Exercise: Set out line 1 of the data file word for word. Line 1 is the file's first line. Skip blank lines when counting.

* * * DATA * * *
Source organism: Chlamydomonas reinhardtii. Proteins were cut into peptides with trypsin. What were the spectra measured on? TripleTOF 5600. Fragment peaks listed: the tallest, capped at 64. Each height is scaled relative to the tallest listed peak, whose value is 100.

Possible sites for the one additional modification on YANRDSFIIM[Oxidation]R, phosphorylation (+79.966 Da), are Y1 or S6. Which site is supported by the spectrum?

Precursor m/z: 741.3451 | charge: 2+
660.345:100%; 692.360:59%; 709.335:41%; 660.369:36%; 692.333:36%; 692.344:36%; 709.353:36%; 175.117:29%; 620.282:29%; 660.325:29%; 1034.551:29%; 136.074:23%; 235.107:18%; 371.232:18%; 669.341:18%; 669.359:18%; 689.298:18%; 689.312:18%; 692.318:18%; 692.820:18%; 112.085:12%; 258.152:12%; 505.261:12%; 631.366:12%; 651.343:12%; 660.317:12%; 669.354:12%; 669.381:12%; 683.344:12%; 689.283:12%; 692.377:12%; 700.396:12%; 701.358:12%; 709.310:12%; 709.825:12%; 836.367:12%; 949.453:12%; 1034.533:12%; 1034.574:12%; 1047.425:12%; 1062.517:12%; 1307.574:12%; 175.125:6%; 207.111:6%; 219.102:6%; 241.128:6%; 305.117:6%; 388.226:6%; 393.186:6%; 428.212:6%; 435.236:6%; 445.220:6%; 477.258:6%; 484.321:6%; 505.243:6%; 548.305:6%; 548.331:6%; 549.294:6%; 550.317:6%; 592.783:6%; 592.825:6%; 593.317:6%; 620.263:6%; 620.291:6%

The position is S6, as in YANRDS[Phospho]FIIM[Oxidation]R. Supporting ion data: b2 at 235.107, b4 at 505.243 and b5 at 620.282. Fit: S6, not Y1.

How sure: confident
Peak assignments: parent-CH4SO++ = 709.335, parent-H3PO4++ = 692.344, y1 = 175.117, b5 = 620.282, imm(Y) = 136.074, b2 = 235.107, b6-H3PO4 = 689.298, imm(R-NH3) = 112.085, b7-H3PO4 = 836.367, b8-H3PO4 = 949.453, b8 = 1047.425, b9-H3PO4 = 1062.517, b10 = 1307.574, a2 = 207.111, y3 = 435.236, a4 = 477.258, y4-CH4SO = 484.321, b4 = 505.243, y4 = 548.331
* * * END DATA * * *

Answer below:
Source organism: Chlamydomonas reinhardtii. Proteins were cut into peptides with trypsin. What were the spectra measured on? TripleTOF 5600. Fragment peaks listed: the tallest, capped at 64. Each height is scaled relative to the tallest listed peak, whose value is 100.